1. Use one of the built-in Office Theme slide layouts except the blank one to create your slide. These layouts will maintain a structure for your slides.
  2. Always include a title for each slide. This title provides a heading description for your slide structure. Please make sure you use a unique title or the same title but with different sub-heading for each slide. Do not repeat or reuse the exactly same title.
  3. Use Outline pane as you create your slides to see the text and logical reading order of your slides content.  The Outline View can be found on the top under View tab in  Presentation Views group. Or, click the Normal icon at the bottom underneath your slide notes section. It will toggle from slide to Outline view.  Texts appear on your Outline pane will be read aloud.

Create structure in PowerPoint video tutorial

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IV. Tables

Be mindful of the logical reading order of your table. Screen Reader reads the information on your table from left to right and from top to bottom, one row at a time. When you organize or format information in columns and rows or in a tabular format, use table function instead of Tab key. Avoid any nested table.

If the content of your table may extend more than one page, repeat header row information. Instructions below apply to both Windows and Mac users.

For Word documents:

  1. Select header row of the table, right-click (Control+click for Mac users) and a Table Properties window will open.  
  2. Click the Row tab and check the box next to Repeat as header row at the top of each page. Press Enter key or Ok button.  This header row will be repeated at top of each page.

For PowerPoint Slides:

  • Always use Insert Table or Insert Chart function/icon from your New Slide layout.

Beware of the color contrast for table header row. 

  • Go to View tab and select Grayscale to test the color contrast of your slides.

Accessible table/chart video tutorial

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Other guidelines in creating PowerPoint slides:

  • Avoid using colored highlights as the only way to emphasize key points. As many as eight percent of men and 0.5 percent of women with Northern European ancestry have the common form of red-green color blindness.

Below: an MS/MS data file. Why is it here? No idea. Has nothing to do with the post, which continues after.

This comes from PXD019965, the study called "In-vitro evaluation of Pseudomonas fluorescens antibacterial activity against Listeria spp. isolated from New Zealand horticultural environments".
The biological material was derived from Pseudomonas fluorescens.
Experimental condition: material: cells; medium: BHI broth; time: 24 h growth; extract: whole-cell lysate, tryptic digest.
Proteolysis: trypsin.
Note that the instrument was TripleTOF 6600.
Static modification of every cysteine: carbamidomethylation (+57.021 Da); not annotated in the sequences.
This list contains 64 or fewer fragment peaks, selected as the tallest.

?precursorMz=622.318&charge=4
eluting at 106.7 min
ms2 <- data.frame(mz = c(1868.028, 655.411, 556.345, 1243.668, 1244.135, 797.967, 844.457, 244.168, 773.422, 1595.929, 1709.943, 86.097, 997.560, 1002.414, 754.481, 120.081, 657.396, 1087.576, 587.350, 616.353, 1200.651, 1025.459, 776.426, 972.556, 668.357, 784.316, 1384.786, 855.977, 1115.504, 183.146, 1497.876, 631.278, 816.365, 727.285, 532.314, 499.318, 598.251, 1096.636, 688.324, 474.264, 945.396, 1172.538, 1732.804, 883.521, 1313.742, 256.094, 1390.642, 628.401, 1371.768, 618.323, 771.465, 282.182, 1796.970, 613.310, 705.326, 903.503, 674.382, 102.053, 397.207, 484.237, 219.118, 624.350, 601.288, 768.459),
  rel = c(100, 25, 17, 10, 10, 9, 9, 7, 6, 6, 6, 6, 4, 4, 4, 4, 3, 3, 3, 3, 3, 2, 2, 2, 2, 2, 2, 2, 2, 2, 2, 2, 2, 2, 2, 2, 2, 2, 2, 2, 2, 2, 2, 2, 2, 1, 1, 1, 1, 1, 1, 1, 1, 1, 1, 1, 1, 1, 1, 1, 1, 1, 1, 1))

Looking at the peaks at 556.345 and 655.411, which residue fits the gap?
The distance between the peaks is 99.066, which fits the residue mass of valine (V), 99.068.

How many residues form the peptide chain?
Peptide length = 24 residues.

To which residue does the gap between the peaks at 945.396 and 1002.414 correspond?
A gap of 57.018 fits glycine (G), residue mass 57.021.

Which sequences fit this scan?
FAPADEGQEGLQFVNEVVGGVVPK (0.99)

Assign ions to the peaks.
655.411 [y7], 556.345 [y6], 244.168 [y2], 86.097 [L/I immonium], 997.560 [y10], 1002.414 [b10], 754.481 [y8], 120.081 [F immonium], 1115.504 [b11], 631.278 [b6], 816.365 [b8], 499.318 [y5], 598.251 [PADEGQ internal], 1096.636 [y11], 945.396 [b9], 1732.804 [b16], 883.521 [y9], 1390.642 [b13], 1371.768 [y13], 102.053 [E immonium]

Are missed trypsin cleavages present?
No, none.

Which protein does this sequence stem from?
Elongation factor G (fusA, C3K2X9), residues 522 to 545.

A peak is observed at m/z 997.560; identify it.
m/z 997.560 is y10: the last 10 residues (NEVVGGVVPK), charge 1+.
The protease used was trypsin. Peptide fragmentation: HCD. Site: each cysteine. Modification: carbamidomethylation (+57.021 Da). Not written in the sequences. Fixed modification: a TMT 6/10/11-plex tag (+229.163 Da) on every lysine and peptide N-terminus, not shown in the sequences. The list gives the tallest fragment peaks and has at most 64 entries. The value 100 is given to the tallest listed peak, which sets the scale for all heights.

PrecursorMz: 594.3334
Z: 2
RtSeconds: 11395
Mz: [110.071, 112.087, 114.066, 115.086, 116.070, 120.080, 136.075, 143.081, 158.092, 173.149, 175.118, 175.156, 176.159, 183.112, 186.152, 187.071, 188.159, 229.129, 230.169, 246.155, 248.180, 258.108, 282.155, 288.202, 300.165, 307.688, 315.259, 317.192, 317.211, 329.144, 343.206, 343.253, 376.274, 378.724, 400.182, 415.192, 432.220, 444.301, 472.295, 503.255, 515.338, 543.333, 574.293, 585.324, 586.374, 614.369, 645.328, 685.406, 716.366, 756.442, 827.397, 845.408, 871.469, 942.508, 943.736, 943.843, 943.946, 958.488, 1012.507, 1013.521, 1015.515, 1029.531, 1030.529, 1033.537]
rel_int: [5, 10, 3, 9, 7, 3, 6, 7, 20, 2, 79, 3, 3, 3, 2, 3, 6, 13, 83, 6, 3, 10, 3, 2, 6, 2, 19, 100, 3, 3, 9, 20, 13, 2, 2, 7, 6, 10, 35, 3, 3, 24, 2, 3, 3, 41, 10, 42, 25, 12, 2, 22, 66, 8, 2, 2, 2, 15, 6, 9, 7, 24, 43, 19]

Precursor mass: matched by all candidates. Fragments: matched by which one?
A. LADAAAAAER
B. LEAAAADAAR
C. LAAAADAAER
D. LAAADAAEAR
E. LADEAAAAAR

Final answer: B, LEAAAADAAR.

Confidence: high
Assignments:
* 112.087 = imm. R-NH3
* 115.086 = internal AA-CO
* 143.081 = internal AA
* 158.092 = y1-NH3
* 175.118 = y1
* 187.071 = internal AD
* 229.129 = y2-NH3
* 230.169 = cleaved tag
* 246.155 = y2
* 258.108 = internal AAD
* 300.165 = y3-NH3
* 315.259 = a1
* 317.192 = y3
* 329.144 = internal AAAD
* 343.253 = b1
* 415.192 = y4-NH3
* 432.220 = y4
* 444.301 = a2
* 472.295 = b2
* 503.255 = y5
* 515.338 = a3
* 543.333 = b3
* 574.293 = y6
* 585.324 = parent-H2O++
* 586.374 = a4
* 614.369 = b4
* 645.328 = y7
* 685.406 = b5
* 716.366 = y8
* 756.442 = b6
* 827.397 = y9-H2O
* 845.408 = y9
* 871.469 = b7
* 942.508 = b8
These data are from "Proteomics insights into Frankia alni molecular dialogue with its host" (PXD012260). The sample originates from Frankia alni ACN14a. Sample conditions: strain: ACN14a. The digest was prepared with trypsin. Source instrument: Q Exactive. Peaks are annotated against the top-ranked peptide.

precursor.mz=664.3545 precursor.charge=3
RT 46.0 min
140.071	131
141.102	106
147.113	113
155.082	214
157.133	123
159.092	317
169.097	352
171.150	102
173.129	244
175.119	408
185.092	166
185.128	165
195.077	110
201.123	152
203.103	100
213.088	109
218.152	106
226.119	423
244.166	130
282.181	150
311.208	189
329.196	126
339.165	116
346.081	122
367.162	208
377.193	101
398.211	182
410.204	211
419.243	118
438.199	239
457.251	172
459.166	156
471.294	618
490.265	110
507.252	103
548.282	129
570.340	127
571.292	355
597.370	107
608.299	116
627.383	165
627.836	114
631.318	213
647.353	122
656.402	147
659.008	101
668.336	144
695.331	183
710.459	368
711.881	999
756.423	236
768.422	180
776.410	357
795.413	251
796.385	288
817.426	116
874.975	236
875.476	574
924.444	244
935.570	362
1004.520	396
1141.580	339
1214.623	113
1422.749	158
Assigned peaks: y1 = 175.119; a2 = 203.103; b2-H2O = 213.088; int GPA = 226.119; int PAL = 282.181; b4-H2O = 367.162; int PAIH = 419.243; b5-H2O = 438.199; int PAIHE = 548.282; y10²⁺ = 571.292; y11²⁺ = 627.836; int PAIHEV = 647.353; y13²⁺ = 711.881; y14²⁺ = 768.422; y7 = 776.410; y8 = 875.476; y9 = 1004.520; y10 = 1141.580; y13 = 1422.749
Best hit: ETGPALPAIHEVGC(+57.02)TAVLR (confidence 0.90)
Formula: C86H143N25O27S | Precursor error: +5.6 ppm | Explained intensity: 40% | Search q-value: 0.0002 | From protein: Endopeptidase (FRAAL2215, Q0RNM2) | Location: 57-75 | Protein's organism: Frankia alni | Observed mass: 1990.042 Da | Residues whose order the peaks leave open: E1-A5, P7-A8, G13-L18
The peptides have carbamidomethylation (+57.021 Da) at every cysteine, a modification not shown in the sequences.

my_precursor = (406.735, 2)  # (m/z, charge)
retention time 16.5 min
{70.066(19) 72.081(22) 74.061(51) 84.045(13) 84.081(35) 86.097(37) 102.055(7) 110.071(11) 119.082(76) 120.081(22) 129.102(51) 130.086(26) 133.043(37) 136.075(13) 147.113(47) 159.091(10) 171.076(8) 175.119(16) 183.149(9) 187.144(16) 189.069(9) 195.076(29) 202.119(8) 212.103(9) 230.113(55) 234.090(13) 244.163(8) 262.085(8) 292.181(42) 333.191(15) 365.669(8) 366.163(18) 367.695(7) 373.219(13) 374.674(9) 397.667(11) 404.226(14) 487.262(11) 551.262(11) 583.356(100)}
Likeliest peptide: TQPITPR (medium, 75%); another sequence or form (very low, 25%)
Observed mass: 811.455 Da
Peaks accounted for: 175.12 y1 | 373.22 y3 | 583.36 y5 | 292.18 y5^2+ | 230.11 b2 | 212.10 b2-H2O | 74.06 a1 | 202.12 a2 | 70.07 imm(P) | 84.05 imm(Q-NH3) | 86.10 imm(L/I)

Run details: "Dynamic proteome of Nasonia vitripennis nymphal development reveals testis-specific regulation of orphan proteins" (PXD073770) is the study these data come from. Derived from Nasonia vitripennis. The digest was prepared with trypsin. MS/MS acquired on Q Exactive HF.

• Use Black and White function in the Color/Grayscale group under View tab in PowerPoint to convert your slides to black and white to test your color contrast. 
  • Use bigger font size if you plan to project your slides onto a screen.
  • If slide transitions and/or animation is used, make sure they are simple. Have a simple text version available just in case.
  • Check reading order of your texts on the slide to see if they are read aloud or in correct reading order. Use Outline pane to generate your text to ensure proper reading order.
  • If video or audio is embedded in your slides, make sure transcripts or closed captions are included.
  • Information on the Notes pane will not be read. 
    • Go to File > Export > Create Handouts.  Your slides and notes will be created in Word document and can be distributed as handouts.
    • Or, create a new slides for your notes.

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Accessibility Checker

Both PowerPoint and Word have built-in accessibility checker that allows you to check accessibility problems in your document. To access Accessibility Checker:

  • Select File > Info > Check for Issues > Check Accessibility
  • Follow instructions to identify and fix accessibility issues in Word and PowerPoint.